King’s Landing manages some life by tossing Margaery back into things. Her interaction with the High Sparrow contrasts nicely with any time Tommen’s talked to the old man. Here, we don’t really know who is in control. The High Sparrow is seemingly honest and open about his past. Jonathan Pryce nails everything in this scene, giving a great monologue about finding faith. It is the type of thing that Tommen would fall for but Margaery is craftier. When she is brought before Loras, she tells her brother to keep resisting. She’s damned good at playing the game and I really respect how much she and Sansa brought to this episode with their strong wills.
To make things better, Cersei has learned that Margaery will have to make her walk of atonement but instead of quietly relishing that fact, she leverages it to gain support from Lady Olenna. It seems that the Tyrells and the Lannisters will be joining forces to take on the Faith Militant. King’s Landing has taken a long time to get interesting, but this really shifted things. My only complaint remains the fact that Jaime is caught up with all this cloak and dagger business. There’s a hero in that man. I can’t wait for the day he really gets to show that to everyone.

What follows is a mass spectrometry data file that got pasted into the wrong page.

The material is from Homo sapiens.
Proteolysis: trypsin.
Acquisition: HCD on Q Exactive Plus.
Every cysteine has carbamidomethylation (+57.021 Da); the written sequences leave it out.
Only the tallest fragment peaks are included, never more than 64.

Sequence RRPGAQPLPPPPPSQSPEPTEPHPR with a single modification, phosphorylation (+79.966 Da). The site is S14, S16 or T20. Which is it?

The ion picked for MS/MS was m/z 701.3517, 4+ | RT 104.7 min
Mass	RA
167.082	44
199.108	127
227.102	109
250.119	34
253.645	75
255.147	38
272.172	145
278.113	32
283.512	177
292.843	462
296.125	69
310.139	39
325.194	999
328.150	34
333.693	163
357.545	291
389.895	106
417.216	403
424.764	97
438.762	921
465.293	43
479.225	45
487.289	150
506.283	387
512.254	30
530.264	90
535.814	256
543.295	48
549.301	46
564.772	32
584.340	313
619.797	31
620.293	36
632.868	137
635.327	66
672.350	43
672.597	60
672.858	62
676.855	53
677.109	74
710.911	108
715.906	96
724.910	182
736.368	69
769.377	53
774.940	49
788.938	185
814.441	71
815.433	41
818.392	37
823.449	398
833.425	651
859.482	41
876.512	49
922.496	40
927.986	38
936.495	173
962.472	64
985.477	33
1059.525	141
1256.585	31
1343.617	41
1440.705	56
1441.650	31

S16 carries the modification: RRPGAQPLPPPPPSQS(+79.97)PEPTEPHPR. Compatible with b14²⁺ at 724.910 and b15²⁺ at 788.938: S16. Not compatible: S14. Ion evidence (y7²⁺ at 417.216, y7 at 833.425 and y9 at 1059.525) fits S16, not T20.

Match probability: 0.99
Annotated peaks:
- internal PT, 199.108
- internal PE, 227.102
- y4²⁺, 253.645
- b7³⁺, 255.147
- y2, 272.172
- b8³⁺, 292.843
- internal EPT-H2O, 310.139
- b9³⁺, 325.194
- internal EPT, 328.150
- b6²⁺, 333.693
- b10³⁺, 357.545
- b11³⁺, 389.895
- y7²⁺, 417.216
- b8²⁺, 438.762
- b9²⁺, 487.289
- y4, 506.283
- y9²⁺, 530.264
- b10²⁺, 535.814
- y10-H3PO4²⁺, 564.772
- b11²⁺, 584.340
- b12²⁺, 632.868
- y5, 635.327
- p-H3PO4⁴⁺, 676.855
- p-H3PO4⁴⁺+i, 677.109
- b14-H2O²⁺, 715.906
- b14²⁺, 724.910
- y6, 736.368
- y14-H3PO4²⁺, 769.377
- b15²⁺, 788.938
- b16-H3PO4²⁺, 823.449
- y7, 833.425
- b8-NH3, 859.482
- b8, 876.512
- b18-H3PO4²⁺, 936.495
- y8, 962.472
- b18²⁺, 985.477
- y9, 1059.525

Rain. That means Greyjoys. Theon’s home but Yara’s not too pleased. In some ways, it’s a reversal of Jon and Sansa’s reunion. What love she might have for her brother is worn by his past betrayals and her own stress over the coming moot to decide who will rule the Iron Islands. It’s a small scene but it keeps that part of Westeros in play. It stands as one of the weaker moments of the episode, but it’s well acted and personal enough that it doesn’t drag things down.
Ramsay’s a bit of a drag though. I’ve been forgiving of his scenes up until now, particularly due to Iwan Rheon’s raw charisma but this felt like too familiar a beat. Osha is brought to him, there’s a knife on the table, and we all expected the sudden and swift violence as he kills her. We’ve seen this song and dance before. We’ve seen this done better before. It’s okay. We get it. Ramsay’s bad. Like, really bad. Dude fed a baby and mom to his dogs. I don’t think we need to be shown how bad he is anymore.